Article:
The author without hair

Sierra Leone’s criminal libel law sparks barber boycott

My looks have completely changed in recent months. Long hair now colonizes my chin and my head. Never in my adult life have I waited longer than a week without a shave or a haircut, let alone for four months. One ends up doing the strangest things for press freedom in Sierra Leone.

The writer without hair
The writer without hair

It all started when Sierra Leone’s Supreme Court (which doubles as its constitutional court), missed a constitutionally set deadline to deliver a ruling—in this case on our country’s obnoxious criminal defamation law. Section 120/16 of the country’s 1991 constitution states that all courts must deliver a ruling within 90 days of final arguments.

The Sierra Leone Association of Journalists (SLAJ) took the criminal libel law to court in February 2008 in hopes that the measure would be repealed. It took the country’s highest court a year to hear the matter. And when the court finally did, it disregarded rules it compels others to respect. Without explanation, the court has yet to rule. If the old maxim that justice delayed is justice denied, then Sierra Leone’s journalists are being denied justice.

Our newly hirsute author
Our newly hirsute author

In July, SLAJ embarked on an indefinite news blackout on the activities of the judiciary as a way to prod the court to issue a ruling; at the same time I vowed not to have my haircut until a ruling was handed down. SLAJ suspended the blackout after receiving assurances a ruling would be issued, but I refused to call off my barber boycott until we have a verdict in hand.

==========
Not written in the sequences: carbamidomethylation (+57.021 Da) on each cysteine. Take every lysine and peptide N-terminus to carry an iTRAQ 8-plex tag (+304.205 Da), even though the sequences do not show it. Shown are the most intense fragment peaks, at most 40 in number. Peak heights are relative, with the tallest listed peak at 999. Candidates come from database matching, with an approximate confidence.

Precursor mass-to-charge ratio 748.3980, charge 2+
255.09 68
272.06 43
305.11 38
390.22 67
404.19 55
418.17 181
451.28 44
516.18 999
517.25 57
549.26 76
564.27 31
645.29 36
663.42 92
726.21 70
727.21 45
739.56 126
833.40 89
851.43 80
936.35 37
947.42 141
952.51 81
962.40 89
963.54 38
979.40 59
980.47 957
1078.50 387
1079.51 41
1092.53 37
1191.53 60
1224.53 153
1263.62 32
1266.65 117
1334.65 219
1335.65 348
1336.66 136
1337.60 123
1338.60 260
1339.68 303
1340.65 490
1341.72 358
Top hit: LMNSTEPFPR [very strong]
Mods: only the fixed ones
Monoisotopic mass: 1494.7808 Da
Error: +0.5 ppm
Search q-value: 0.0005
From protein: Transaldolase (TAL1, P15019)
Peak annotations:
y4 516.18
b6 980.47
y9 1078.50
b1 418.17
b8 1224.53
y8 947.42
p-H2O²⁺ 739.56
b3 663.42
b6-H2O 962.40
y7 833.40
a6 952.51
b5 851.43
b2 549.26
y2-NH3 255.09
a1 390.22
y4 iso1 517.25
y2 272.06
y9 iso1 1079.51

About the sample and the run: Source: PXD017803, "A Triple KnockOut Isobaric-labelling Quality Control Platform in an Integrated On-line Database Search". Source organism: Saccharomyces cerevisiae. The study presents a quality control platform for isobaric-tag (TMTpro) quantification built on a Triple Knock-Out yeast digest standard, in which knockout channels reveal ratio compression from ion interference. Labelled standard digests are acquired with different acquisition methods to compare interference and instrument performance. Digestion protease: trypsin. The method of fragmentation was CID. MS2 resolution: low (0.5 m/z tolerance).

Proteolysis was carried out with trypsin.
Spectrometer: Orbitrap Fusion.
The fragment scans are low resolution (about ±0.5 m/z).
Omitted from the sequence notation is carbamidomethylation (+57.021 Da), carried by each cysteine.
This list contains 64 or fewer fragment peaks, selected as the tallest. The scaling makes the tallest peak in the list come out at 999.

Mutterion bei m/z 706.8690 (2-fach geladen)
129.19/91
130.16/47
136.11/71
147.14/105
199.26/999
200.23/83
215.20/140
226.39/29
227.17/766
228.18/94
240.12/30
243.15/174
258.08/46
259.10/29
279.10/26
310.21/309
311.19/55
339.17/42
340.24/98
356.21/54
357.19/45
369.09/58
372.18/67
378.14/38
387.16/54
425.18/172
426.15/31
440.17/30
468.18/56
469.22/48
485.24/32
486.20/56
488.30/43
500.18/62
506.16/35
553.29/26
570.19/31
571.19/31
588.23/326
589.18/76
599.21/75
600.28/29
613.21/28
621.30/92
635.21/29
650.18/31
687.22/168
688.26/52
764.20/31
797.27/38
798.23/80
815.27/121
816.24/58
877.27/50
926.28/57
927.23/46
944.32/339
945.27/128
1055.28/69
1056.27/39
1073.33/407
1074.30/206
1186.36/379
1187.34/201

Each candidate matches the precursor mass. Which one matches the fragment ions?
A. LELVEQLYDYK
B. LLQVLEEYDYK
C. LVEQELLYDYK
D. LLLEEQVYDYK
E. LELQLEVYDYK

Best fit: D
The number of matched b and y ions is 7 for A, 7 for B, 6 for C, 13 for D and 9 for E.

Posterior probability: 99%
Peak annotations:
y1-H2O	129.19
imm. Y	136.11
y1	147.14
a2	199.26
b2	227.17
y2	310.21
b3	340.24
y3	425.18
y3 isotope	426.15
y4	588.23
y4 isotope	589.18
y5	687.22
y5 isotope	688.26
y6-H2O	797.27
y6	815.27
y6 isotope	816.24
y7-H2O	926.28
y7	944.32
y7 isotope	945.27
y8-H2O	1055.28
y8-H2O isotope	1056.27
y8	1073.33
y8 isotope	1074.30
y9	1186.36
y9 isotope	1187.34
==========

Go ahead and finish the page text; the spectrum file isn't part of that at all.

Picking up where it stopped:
My new looks have caused me embarrassment and inconvenience. Immigration officials have stopped me because my looks no longer match my passport photo. My wife does not like it, although she is coping with it now.

SLAJ wanted to stage a peaceful protest march over the issue but we were barred without explanation by Police Inspector General of Police Brima Acha Kamara. Not even the usual pretext—that such a march would pose a threat to security—was given. Again, this is a right guaranteed under the law that was denied us.

I would not be surprised if the court finally delivers a ruling that allows criminal libel to remain in force in our country. But the good thing is that it will remind President Ernest Bai Koroma, if he needs reminding, that he promised during his campaign to review the law if he won the election.

SLAJ was founded primarily to resist this law. I may not be the first to fight against it, but I am determined to be the last.

Umaru Fofana is president of the Sierra Leone Association of Journalists.